I go through cycles.
Sometimes there will be weeks or months when all I do is go to work, play with the kids a little, talk to Jane a little, read books, and sleep. I'll have projects hanging fire, and I'd kind of like to work on them, but I don't have the energy or the inspiration, and I know it.
And there are times when my head is just buzzing with ideas, and that's when the problems start. I spend the day at work--and then I come home and (so far as is consistent with being a husband and father of three) spend the evening working too. And when I get tired of one project, there are (it seems) three more clamoring for my attention.
That's how it's been over the last couple of months, and especially the last few weeks. I keep needing to remind myself to slow down and relax now and then. So I thought I'd sit down and take stock by writing a blog post.
Trust me--at times like this, sitting down and writing a chatty blog post counts as slowing down and relaxing.
First, there are my programming projects, Notebook and Snit. Notebook's getting most of my focus at the moment; as I commented a week or so ago, I'm finally managing to get to make changes and add features I had in mind over fifteen months ago. Getting the program back in my head so I can really dig in and work on it is tough, and once I get there it's a little like riding a tiger--I want to hold on and ride it for as long as I can, because once I fall off it's all over.
I couldn't be doing what I'm doing with Notebook if I hadn't written Snit, but I made the mistake of publicizing Snit. Now I've got users with ideas for extensions, and the occasional bug fix. And it's just as hard to get started working on Snit after a hiatus as it is to get to work on Notebook.
Then there's my writing group. Some while after I finished writing Through Darkest Zymurgia I attended a creative writing class at a local bookstore. A group of us from that class formed a writing group; we've been meeting about once a month since then. Since we started I've written a few short stories, and started three new novels, one of which I've abandoned for the time being, one of which I was obsessed with until I started working on Notebook again (I'm up to chapter nine) and one for which I've a complete rough draft.
The one that exists in draft form is entitled The King of Elfland's Nephew; it's my own idiosyncratic take on urban fantasy. And I made a major blunder when I wrote.
With my first novel, I revised the text as I went along. If I found a rough spot as I re-read it, I'd fix it immediately. If I found that I needed to change or add some earlier details ("Foreshadowing--your guide to quality literature!") I'd just go back and insert the needed changes. When I finished the last chapter, all I needed to do to call it finished was to read it through once, and fix any typos or detail bugs I found.
With The King of Elfland's Nephew I decided to try something different. Instead of going back and fixing things I'd simply make notes about what needed to be done, and forge ahead. The plan was to finish the draft, and then go back and write a second draft on the bones of the first one. Some writers work that way, and it seemed worth trying.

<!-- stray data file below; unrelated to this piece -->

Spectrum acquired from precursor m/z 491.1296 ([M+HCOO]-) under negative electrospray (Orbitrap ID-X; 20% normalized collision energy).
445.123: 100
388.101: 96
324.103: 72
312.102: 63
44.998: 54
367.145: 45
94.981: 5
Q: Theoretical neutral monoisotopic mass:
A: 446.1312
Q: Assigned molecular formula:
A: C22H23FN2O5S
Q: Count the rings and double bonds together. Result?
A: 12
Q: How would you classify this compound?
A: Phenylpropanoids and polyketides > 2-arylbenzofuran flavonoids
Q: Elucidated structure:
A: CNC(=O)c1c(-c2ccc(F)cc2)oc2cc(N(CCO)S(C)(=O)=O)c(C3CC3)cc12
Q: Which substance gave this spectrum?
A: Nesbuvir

Unfortunately, it seems for me to be something of an unnatural act. It was more work than I was prepared for, and I was unable to stick to it. And as I write I've got about 110,000 words of rough draft and about 5,000 words of revision completed. I've been meaning to get back to it one day, but it's been really easy to put off, because I've been reading the rough draft to my writing group.
Somehow it's become very natural just to bring my laptop to my writing group, and give them around fifteen or twenty pages of my opus. It's easy for me, and they want to know what happens. And I've been telling myself that I can get back to working on the revision when I finish reading them the draft.
So last night I finished reading them the draft. No more excuses; I'm going to have to get back to work.
It's unclear to me at this point how much revision is really needed. My goal with my fiction is to entertain the reader with my story, not dazzle him with my writing. To that end I try write prose that's clear and flows smoothly, as tested by reading it aloud. And since I invariably read new chapters aloud to Jane as I finished them, I was able to fix any major infelicities immediately.
Most of the changes on my list involve inserting some little detail here and there. And I need to re-read the whole thing carefully and tighten it up; I avoid excessive adjectives and adverbs, but I'm sure I can cut out a few more.
But then there are the opening chapters--say, the first 30,000 words or so.
The way I write, I get a neat idea--in this case, it was the title--and I ask myself where I could go with it. And I start writing it down. And I usually don't have a very good idea of where I'm going. I'm just following the characters into situations and seeing what happens. And that means that the opening chapters are likely to be poorly structured, and are equally likely to fail to provide the needed foundation for the rest of the tale, no matter how smoothly they flow. And that's where I got bogged down last time.
I'm kind of looking forward to digging into it again. But in the meantime I'm still riding that tiger. We'll see where I end up.Posted by Will Duquette at December 5, 2003 08:34 PM